phrases, sayings, idioms and expressions at

Phrases, Sayings and Idioms Home > Discussion Forum

Re: Alfresco

Posted by ESC on March 10, 2004

In Reply to: Re: Al Fresco posted by Henry on March 09, 2004

: : Hi All,

: : any clues on the history of Al Fresco - yes, I know tis Italian, literally "In the Fresh" - wondering if anyone knows how it came to be used - how it evolved into current 'footpath food', etc, etc

: : dave

: Footpath food is served in the fresh (or open) air.

From Merriam-Webster online:
alfresco
Main Entry: al.fres.co
Pronunciation: al-'fres-(")kO
Function: adjective or adverb
Etymology: Italian
taking place or located in the open air.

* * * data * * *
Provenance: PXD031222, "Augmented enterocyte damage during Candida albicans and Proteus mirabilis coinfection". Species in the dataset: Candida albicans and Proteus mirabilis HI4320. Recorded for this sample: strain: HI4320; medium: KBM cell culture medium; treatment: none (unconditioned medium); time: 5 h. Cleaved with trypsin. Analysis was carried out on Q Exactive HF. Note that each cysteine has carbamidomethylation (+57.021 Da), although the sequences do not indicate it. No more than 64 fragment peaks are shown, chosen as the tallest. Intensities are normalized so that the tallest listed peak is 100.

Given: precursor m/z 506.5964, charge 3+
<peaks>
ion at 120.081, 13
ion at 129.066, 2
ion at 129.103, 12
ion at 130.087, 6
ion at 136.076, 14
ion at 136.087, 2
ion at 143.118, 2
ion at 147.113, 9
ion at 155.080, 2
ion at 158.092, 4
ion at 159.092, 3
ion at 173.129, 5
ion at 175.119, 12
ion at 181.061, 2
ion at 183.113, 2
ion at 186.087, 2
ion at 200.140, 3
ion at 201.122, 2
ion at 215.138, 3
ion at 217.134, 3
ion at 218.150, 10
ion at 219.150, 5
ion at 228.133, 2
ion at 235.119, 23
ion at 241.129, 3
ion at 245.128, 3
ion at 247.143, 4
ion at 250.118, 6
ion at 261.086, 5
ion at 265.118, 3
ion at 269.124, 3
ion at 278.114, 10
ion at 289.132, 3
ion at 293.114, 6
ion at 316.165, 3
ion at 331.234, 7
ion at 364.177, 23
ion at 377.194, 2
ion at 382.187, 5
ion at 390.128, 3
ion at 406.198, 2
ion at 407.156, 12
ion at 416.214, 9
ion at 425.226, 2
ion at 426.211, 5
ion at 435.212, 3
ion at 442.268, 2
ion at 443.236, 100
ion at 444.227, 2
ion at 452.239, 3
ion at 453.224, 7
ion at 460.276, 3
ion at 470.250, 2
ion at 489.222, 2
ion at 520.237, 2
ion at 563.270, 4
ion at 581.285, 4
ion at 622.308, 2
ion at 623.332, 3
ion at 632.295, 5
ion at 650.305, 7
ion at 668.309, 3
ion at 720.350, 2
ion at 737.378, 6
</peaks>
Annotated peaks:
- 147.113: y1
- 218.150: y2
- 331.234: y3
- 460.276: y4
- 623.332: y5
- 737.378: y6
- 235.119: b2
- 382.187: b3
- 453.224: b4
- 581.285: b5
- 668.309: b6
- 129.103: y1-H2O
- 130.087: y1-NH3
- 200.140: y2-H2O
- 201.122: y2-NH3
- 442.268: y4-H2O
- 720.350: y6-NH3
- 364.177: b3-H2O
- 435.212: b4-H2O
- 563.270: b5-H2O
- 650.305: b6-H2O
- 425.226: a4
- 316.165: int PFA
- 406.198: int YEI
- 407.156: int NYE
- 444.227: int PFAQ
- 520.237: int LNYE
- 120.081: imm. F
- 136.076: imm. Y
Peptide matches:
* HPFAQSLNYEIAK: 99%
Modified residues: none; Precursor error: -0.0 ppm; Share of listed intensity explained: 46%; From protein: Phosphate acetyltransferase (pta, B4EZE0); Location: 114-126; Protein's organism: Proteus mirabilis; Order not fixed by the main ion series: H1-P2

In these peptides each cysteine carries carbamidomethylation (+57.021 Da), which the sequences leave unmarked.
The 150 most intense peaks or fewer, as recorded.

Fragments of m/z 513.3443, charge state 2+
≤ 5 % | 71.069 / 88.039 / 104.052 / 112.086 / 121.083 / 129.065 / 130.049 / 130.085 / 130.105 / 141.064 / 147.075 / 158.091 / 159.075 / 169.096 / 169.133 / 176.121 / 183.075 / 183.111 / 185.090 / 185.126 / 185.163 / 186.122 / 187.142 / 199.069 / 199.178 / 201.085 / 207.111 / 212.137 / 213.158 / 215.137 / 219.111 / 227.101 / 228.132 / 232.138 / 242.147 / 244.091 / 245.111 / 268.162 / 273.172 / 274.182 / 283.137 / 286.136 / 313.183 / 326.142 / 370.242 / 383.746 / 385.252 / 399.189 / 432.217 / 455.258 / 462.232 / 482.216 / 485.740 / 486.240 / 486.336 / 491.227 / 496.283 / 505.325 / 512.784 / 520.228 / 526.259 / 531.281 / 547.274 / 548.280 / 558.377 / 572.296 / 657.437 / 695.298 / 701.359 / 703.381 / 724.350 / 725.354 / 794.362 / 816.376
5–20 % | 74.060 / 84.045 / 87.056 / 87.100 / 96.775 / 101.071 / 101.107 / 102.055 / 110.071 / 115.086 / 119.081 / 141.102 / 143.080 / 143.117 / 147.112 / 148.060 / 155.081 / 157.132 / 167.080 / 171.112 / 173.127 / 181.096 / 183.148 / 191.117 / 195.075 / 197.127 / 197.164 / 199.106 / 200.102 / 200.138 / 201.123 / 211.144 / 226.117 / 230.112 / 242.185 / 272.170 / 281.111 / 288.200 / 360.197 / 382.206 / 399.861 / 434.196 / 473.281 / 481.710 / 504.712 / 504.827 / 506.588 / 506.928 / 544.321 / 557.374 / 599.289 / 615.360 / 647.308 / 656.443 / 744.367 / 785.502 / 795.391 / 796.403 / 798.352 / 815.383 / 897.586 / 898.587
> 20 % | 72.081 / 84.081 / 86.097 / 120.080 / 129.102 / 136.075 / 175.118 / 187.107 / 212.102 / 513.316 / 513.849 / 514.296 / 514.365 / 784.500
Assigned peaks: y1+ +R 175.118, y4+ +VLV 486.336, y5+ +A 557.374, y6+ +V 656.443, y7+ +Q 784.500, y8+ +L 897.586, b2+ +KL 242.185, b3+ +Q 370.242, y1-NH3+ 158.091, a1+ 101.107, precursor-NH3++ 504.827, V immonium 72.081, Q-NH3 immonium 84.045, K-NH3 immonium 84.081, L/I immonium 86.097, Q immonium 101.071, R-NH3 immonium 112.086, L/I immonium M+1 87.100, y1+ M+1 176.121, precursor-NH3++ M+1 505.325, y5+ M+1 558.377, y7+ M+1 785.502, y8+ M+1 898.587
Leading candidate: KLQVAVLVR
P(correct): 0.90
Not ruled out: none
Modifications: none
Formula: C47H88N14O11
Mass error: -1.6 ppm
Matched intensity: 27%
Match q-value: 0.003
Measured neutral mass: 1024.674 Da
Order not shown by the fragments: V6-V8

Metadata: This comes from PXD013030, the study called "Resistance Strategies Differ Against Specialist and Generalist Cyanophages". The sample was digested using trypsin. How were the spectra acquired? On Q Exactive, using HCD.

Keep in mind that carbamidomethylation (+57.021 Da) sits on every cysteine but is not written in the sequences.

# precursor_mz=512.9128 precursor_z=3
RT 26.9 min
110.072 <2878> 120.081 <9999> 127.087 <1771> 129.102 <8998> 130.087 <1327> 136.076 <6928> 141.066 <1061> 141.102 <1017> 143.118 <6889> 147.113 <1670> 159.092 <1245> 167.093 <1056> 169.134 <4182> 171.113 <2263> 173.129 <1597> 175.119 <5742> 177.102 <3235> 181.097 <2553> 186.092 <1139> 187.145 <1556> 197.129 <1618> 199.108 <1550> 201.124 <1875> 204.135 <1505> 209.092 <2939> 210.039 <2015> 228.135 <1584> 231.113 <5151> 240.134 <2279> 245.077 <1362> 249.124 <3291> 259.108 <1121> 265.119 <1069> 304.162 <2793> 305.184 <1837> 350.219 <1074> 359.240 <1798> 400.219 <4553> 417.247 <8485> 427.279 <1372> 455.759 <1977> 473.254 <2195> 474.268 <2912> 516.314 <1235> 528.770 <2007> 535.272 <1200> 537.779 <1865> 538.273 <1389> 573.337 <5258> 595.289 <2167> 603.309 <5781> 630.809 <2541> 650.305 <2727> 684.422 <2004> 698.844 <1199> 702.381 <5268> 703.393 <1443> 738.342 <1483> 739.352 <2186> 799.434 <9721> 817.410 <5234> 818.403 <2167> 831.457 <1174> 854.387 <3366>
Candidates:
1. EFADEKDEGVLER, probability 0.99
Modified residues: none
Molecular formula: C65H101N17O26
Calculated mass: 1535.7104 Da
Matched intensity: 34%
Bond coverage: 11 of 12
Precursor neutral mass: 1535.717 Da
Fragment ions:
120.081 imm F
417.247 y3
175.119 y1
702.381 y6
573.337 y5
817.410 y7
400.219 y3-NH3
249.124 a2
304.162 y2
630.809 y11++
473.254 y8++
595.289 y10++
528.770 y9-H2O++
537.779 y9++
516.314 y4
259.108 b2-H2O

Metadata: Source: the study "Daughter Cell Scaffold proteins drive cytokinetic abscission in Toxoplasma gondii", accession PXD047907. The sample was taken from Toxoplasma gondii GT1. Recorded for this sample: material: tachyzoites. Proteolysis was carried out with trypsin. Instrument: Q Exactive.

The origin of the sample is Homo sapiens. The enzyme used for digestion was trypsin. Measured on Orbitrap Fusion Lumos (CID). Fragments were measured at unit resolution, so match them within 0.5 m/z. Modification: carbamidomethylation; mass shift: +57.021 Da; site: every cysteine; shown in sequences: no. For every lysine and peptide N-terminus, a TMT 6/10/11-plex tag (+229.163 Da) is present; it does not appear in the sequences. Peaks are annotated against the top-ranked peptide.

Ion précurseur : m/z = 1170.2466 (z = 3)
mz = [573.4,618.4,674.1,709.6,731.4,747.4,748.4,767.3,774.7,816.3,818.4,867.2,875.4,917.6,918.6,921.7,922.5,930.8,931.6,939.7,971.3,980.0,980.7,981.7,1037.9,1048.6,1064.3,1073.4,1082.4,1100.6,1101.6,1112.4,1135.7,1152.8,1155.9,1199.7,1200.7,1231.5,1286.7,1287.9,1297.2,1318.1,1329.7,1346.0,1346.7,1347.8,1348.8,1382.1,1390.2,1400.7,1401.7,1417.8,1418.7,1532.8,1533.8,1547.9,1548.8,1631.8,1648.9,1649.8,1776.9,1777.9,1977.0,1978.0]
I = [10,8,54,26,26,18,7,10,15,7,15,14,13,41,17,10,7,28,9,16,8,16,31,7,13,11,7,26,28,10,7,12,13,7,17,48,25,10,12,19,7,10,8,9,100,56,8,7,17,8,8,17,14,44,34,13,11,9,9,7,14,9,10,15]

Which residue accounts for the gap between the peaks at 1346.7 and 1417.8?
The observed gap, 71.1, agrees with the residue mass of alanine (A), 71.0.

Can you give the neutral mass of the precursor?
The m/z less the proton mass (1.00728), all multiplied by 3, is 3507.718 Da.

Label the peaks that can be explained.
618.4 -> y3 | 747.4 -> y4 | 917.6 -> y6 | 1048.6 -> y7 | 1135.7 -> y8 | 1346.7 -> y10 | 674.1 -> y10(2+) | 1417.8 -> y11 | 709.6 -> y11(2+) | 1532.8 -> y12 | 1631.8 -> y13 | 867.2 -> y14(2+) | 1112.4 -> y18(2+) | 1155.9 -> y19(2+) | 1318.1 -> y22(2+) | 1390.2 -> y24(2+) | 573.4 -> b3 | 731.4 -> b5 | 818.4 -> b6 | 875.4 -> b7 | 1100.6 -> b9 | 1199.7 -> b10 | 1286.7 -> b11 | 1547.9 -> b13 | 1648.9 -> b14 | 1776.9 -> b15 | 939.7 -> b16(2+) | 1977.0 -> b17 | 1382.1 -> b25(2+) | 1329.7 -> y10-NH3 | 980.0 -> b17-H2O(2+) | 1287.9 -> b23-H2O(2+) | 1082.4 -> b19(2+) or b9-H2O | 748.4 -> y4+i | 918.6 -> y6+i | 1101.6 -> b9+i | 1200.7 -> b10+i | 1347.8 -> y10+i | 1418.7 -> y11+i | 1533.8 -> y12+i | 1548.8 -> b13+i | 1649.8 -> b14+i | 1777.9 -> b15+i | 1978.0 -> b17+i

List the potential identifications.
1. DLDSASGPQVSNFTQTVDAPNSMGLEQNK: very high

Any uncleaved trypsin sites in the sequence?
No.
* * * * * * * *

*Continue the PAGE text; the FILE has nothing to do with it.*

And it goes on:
I couldn't find anything about this specific word. But one reference talks briefly about Italian words being adopted into English. "Many Italian words in English entered the language during the Renaissance when Italian culture was very much in vogue." Regarding America, many of the early navigators were Italian. However, ".few Italians immigrated to American until after 1865." At that point several Italian words were adopted directly into American English and many were food terms. From "I Hear America Talking" by Stuart Berg Flexner (Von Nostrand Reinhold Co., New York, 1976).